The Bridal Veil/ Waireinga Falls are located 5km East of Te Mata. Coming from Raglan on SH 23 turn right into the Te Mata Road. (Coming from Hamilton or Whatawhata turn left off SH 23 a few minutes past Te Uku.) Continue through the Te Mata village and follow the signs to the car park outside the entrance to the reserve. Waireinga means leaping waters, referring to wairua (spirits) leaping the great height of this waterfall. Waireinga is also spiritually known by tangata whenua (people of the land) to be occupied by Patupaiarehe (Maori fairies) who are kaitiaki (guardians) of the area.
The reserve is maintained by the Department of Conservation who completed a major upgrade of tracks and steps in 2011. There are public toilets just inside the entrance to the reserve. A little further on there is a picnic table. It is an easy walk to the top of the Bridal Veil/Waireinga Falls following the Pakoka River for most of the way. The track is through a native forest canopy and is suitable for pushchairs and wheelchairs to the two viewing platforms at the top. The walk from the carpark to the top of the falls takes about 10 minutes each way. The water flowing in the Patoka River has journeyed a long way from its headwaters in the forests on Pirongia. It is the home to eels (tuna), freshwater crayfish (koura), freshwater mussels (kakahi) cran’s and red fin bullies, banded kokopu and common smelt.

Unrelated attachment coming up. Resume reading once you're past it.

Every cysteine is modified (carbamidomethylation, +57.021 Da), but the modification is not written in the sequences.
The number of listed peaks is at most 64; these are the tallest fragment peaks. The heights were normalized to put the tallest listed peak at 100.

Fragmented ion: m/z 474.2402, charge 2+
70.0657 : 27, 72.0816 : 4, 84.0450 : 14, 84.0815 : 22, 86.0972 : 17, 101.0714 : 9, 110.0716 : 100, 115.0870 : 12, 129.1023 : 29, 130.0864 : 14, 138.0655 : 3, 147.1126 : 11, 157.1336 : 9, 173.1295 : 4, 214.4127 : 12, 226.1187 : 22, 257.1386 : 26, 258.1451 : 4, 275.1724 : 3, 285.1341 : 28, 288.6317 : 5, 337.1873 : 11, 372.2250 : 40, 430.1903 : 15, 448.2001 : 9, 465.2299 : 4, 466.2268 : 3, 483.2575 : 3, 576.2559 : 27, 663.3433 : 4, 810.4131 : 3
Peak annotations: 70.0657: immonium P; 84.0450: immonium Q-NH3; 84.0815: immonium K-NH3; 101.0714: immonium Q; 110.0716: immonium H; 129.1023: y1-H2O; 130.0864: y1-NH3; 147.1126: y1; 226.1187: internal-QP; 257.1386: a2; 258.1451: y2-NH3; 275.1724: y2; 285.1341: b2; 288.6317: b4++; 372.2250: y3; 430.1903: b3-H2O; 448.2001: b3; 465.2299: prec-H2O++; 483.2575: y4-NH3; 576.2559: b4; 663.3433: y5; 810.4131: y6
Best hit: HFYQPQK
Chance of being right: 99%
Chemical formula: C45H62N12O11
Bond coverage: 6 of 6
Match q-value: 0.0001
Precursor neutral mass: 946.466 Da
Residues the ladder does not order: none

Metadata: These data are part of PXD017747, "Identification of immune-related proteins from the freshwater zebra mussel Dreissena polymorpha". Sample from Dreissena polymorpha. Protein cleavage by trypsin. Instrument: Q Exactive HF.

There are steep steps down to the pool at the base of the falls (Note: water quality in pool is not healthy for swimming). 135 steps will take you to midway viewing platform, but to get to the bottom of the falls you will be going down 261 of them in total.
The rocks around the pool are mainly soft sandstones that have been worn down by the river to form a large amphitheatre. If you look up at the cliff face you can see the band of hard basalt rock that has resisted the erosive power of the river and now forms the lip of the spectacular 55-metre falls. It seems like human construction, but the regular columns are a freak of nature known as columnar basalt. basalt. This rock formation was created some two and a half million years ago when molten lava from a volcanic eruption flowed down a river course, pooling in a valley. As the lava slowed, the top and bottom started to cool and shrink. Cracks and joints appeared, running
directly down from the surface of the flow. Because the hotter and semi-liquid part of the lava was still moving the joints developed a distinctive curve.
Around the pool there are many nikau palms that thrive in the micro climate.